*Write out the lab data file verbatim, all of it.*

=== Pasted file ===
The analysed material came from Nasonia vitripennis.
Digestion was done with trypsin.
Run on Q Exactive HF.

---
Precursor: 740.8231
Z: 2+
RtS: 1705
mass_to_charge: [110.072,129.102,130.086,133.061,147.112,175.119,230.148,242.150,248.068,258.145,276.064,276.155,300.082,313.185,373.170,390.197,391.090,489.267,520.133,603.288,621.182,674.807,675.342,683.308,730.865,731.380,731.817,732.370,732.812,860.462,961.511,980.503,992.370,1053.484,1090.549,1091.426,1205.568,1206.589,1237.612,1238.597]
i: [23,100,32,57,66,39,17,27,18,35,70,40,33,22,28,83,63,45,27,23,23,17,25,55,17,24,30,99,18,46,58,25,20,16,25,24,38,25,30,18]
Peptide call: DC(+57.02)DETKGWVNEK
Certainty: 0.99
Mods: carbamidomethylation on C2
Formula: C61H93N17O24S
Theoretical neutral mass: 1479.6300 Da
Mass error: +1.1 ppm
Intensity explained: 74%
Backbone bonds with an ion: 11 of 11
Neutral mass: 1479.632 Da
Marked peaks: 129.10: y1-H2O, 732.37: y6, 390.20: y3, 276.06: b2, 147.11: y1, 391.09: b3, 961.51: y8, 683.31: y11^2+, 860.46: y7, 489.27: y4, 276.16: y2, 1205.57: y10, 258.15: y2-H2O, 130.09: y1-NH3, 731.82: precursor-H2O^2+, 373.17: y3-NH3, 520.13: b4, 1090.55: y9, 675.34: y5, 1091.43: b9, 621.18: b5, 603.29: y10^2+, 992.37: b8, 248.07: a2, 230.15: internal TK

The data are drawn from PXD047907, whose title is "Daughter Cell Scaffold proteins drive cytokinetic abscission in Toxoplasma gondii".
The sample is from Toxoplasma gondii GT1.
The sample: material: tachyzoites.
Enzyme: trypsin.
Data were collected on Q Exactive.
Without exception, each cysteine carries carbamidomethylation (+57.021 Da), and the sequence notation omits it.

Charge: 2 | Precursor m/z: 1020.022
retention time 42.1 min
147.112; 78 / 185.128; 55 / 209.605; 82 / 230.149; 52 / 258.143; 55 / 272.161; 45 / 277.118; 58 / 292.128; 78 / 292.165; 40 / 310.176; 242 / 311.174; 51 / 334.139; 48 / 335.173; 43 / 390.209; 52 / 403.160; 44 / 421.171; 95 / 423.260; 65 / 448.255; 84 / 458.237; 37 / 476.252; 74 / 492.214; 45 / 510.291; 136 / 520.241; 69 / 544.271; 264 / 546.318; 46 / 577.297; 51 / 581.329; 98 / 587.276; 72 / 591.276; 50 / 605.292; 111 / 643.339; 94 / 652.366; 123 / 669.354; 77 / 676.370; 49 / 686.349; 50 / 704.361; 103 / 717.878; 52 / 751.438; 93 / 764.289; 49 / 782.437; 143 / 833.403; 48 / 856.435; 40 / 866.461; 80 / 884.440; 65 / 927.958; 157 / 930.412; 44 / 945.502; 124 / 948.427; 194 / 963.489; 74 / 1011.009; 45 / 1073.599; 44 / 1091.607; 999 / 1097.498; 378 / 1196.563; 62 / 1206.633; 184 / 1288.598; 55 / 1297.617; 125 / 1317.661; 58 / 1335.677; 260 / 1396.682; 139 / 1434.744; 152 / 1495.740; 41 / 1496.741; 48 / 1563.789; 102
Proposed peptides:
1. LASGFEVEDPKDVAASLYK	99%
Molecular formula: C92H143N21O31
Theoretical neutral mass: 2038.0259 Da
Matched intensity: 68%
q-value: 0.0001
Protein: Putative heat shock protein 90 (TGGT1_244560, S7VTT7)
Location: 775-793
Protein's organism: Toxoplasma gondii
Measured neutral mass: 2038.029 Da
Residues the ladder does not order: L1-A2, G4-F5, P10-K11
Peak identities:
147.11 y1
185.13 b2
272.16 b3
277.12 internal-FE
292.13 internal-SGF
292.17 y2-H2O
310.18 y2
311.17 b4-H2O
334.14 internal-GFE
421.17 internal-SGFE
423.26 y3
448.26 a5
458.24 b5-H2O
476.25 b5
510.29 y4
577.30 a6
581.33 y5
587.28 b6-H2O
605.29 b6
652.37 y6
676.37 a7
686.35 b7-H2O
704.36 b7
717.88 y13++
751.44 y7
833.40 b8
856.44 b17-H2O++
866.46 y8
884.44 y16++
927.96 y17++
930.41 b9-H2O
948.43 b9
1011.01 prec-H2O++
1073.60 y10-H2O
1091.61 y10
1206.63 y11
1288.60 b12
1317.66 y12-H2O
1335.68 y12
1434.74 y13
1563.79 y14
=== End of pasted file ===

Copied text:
The analysed material came from Nasonia vitripennis.
Digestion was done with trypsin.
Run on Q Exactive HF.

---
Precursor: 740.8231
Z: 2+
RtS: 1705
mass_to_charge: [110.072,129.102,130.086,133.061,147.112,175.119,230.148,242.150,248.068,258.145,276.064,276.155,300.082,313.185,373.170,390.197,391.090,489.267,520.133,603.288,621.182,674.807,675.342,683.308,730.865,731.380,731.817,732.370,732.812,860.462,961.511,980.503,992.370,1053.484,1090.549,1091.426,1205.568,1206.589,1237.612,1238.597]
i: [23,100,32,57,66,39,17,27,18,35,70,40,33,22,28,83,63,45,27,23,23,17,25,55,17,24,30,99,18,46,58,25,20,16,25,24,38,25,30,18]
Peptide call: DC(+57.02)DETKGWVNEK
Certainty: 0.99
Mods: carbamidomethylation on C2
Formula: C61H93N17O24S
Theoretical neutral mass: 1479.6300 Da
Mass error: +1.1 ppm
Intensity explained: 74%
Backbone bonds with an ion: 11 of 11
Neutral mass: 1479.632 Da
Marked peaks: 129.10: y1-H2O, 732.37: y6, 390.20: y3, 276.06: b2, 147.11: y1, 391.09: b3, 961.51: y8, 683.31: y11^2+, 860.46: y7, 489.27: y4, 276.16: y2, 1205.57: y10, 258.15: y2-H2O, 130.09: y1-NH3, 731.82: precursor-H2O^2+, 373.17: y3-NH3, 520.13: b4, 1090.55: y9, 675.34: y5, 1091.43: b9, 621.18: b5, 603.29: y10^2+, 992.37: b8, 248.07: a2, 230.15: internal TK

The data are drawn from PXD047907, whose title is "Daughter Cell Scaffold proteins drive cytokinetic abscission in Toxoplasma gondii".
The sample is from Toxoplasma gondii GT1.
The sample: material: tachyzoites.
Enzyme: trypsin.
Data were collected on Q Exactive.
Without exception, each cysteine carries carbamidomethylation (+57.021 Da), and the sequence notation omits it.

Charge: 2 | Precursor m/z: 1020.022
retention time 42.1 min
147.112; 78 / 185.128; 55 / 209.605; 82 / 230.149; 52 / 258.143; 55 / 272.161; 45 / 277.118; 58 / 292.128; 78 / 292.165; 40 / 310.176; 242 / 311.174; 51 / 334.139; 48 / 335.173; 43 / 390.209; 52 / 403.160; 44 / 421.171; 95 / 423.260; 65 / 448.255; 84 / 458.237; 37 / 476.252; 74 / 492.214; 45 / 510.291; 136 / 520.241; 69 / 544.271; 264 / 546.318; 46 / 577.297; 51 / 581.329; 98 / 587.276; 72 / 591.276; 50 / 605.292; 111 / 643.339; 94 / 652.366; 123 / 669.354; 77 / 676.370; 49 / 686.349; 50 / 704.361; 103 / 717.878; 52 / 751.438; 93 / 764.289; 49 / 782.437; 143 / 833.403; 48 / 856.435; 40 / 866.461; 80 / 884.440; 65 / 927.958; 157 / 930.412; 44 / 945.502; 124 / 948.427; 194 / 963.489; 74 / 1011.009; 45 / 1073.599; 44 / 1091.607; 999 / 1097.498; 378 / 1196.563; 62 / 1206.633; 184 / 1288.598; 55 / 1297.617; 125 / 1317.661; 58 / 1335.677; 260 / 1396.682; 139 / 1434.744; 152 / 1495.740; 41 / 1496.741; 48 / 1563.789; 102
Proposed peptides:
1. LASGFEVEDPKDVAASLYK	99%
Molecular formula: C92H143N21O31
Theoretical neutral mass: 2038.0259 Da
Matched intensity: 68%
q-value: 0.0001
Protein: Putative heat shock protein 90 (TGGT1_244560, S7VTT7)
Location: 775-793
Protein's organism: Toxoplasma gondii
Measured neutral mass: 2038.029 Da
Residues the ladder does not order: L1-A2, G4-F5, P10-K11
Peak identities:
147.11 y1
185.13 b2
272.16 b3
277.12 internal-FE
292.13 internal-SGF
292.17 y2-H2O
310.18 y2
311.17 b4-H2O
334.14 internal-GFE
421.17 internal-SGFE
423.26 y3
448.26 a5
458.24 b5-H2O
476.25 b5
510.29 y4
577.30 a6
581.33 y5
587.28 b6-H2O
605.29 b6
652.37 y6
676.37 a7
686.35 b7-H2O
704.36 b7
717.88 y13++
751.44 y7
833.40 b8
856.44 b17-H2O++
866.46 y8
884.44 y16++
927.96 y17++
930.41 b9-H2O
948.43 b9
1011.01 prec-H2O++
1073.60 y10-H2O
1091.61 y10
1206.63 y11
1288.60 b12
1317.66 y12-H2O
1335.68 y12
1434.74 y13
1563.79 y14